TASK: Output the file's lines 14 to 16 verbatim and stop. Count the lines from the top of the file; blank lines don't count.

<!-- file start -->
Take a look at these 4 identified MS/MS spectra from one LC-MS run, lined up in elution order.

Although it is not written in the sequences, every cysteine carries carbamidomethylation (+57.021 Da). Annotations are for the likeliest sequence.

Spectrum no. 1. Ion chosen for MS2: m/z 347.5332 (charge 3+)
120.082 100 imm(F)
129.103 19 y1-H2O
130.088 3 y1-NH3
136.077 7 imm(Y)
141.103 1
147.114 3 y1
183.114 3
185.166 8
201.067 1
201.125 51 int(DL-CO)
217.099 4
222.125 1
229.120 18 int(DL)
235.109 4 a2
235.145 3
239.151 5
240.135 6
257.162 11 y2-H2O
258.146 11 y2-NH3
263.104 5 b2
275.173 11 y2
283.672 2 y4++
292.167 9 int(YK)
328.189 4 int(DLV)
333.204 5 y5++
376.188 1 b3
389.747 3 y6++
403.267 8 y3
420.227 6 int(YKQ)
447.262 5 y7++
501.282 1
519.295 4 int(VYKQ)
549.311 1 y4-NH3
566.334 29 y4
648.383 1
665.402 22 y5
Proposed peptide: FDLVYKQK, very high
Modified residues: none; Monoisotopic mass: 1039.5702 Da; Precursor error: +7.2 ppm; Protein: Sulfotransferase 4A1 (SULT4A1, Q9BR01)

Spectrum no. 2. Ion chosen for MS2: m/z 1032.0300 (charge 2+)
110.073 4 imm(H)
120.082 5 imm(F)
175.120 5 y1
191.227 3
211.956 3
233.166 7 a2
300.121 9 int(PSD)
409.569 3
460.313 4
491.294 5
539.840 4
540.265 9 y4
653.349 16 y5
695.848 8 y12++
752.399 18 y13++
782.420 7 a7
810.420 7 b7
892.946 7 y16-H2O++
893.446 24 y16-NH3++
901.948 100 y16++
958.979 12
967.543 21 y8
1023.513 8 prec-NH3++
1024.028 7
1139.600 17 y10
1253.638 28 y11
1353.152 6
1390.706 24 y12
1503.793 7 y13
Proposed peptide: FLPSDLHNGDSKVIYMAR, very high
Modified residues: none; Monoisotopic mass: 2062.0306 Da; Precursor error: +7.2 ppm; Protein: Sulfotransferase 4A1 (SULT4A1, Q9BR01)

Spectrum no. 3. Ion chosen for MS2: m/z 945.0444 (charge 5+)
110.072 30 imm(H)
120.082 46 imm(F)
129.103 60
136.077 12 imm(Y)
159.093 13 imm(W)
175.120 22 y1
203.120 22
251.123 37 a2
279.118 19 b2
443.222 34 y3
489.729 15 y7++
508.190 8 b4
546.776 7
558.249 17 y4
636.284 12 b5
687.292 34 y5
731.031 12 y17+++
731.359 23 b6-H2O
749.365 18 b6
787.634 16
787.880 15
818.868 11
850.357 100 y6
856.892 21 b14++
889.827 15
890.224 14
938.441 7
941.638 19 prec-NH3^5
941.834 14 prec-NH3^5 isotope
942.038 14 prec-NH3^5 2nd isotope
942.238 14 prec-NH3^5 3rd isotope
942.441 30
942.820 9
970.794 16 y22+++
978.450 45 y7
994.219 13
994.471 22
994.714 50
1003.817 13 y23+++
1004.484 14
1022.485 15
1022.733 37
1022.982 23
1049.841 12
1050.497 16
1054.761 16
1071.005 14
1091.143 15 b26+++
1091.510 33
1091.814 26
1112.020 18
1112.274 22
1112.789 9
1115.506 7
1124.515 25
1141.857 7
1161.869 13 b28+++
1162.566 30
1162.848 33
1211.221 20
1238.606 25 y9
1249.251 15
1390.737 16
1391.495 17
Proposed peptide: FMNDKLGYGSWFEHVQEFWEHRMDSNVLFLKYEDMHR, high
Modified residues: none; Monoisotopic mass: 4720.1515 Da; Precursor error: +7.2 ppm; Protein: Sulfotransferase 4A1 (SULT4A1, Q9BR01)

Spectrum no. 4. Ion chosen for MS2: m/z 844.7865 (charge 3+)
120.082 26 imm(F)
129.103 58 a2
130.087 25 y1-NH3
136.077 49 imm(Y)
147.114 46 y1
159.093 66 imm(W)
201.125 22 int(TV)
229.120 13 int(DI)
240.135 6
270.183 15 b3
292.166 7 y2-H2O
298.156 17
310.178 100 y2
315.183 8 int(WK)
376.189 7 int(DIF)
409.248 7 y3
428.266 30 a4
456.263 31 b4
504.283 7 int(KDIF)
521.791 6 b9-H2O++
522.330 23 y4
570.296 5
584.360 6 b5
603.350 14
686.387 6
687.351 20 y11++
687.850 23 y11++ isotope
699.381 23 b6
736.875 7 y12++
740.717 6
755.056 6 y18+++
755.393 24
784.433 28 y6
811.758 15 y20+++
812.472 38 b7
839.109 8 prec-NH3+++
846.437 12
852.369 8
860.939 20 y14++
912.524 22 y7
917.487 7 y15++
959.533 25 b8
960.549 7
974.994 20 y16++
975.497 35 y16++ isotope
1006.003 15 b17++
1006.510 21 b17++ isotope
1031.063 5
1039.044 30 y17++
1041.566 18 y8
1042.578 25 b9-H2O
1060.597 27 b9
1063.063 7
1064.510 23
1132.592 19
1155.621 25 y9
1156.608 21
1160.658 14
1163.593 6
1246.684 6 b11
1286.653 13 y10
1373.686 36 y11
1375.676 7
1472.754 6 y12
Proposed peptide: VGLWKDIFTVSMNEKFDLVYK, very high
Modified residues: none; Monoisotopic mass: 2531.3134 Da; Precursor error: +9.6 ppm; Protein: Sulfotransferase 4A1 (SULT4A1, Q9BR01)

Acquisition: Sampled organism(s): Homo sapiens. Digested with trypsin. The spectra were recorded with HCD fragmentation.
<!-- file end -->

217.099 4
222.125 1
229.120 18 int(DL)